“It’s an activity within the procurement process wherein we handhold the bidders. Bidders are given the opportunity to ask questions, clarify and maybe even suggest to the procuring entity what could be the more innovative equipment as opposed to what is being asked,” Santiago explained. “The Bids and Awards Committee will have to explain [some things] to the bidders.”
If the approved budget for the project contract is at least P1 million, at least one prebid conference must be done. If it’s lower than P1 million, it is up to the procuring agency if it will hold a prebid conference. The notice of the conference must be posted in the three posting requirements 12 calendar days before the conference per se to give ample time to bidders.
After the contract is awarded, the information must also be posted in the three posting requirements under the law. The notice of award and the notice to proceed should also be posted.
STANDARDIZED bid documents—issued as a template by the GPPB board in 2005—also speed up the bidding process. The document is being used by both the procuring agency and the bidders.
“It already has instructions for bidders, big data sheet, construction of the contract, special conditions of the contract, the parameters are all there to help guide the bidders as they move forward with the preparation of their bids,” he added.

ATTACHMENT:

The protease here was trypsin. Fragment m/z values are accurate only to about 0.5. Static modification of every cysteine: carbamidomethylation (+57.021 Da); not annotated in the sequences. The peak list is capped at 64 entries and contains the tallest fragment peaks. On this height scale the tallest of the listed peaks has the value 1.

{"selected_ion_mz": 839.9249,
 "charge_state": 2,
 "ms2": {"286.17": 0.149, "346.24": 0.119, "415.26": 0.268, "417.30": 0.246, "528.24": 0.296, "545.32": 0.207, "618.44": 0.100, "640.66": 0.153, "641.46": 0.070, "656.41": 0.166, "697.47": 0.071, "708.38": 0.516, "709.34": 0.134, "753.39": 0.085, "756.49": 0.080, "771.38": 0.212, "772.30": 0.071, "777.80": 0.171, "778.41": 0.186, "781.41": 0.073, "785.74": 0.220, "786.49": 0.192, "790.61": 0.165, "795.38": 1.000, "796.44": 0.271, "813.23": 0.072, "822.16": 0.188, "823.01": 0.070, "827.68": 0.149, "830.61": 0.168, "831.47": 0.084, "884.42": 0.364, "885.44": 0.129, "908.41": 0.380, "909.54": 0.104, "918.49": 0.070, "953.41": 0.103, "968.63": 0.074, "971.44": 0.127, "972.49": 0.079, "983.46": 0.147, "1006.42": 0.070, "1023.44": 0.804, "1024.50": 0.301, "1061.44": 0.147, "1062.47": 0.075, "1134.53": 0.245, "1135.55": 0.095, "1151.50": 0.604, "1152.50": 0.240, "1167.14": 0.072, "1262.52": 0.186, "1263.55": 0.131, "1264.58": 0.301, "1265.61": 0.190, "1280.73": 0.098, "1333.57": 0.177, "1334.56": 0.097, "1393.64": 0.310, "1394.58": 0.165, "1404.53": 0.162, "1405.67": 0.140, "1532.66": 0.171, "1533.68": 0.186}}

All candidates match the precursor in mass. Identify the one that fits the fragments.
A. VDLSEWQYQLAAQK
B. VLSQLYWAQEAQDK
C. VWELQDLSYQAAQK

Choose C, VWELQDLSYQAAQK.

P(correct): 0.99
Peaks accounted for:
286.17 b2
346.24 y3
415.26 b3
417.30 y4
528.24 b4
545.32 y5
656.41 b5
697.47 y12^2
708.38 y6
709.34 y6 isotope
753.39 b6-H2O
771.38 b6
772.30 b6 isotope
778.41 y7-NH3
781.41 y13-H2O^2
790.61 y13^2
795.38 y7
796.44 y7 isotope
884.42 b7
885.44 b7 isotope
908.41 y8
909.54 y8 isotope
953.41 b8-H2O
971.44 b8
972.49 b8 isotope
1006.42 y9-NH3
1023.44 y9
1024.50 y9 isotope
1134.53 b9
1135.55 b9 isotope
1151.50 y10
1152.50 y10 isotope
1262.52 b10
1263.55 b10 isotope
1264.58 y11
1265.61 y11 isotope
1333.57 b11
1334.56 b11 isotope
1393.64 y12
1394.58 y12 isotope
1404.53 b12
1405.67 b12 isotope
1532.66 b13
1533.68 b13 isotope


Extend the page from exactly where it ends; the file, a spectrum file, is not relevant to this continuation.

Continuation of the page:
The inclusion of the concept of an approved budget for the contract is seen as a tool to strengthen the procuring system of the country as it prevents “bloated bids.”
“There’s an A, B and C as ceilings for bid prices. So procuring agencies now will have to prepare a very good approved budget for the contract that is judiciously prepared by way of studying the market, doing feasibility studies, even peer reviews,” he said. “When we have that A, B, C [ceiling], it prevents bloated bids.”
In the past, there was no concept of an approved budget for the contract, so bidders will bid more than the approved agency estimate. Now, any bid equal or lower than the A, B, C bid ceiling price will be accepted, while anything higher will disqualified, Santiago explained.
ACCORDING to Santiago, the absence of a “mechanism you call a pass or fail criterion, everything will be subjective.”
“So that’s the point: to have a competitive and a level playing field,” he added. “That’s the purpose of regulating the exercise of discretion to have a level playing field under a competitive setup, wherein bidders will be incentivized to participate in this government opportunity.”
According to Santiago, the only challenge seen in line with the procurement law would be the different agencies’ understanding of the law and how the bidding process works.
“The law was basically explained in the IRR; in one to three readings, you’ll understand the procurement law. It’s very simple,” Santiago told the BusinessMirror. “The challenge, perhaps, is that some agencies are not studying it; some agencies are not looking at it with that degree of seriousness. It’s now the 15th year of the law and sometimes we still get questions that if you had just studied the law it’s very simple.”
Image credits: Nonie Reyes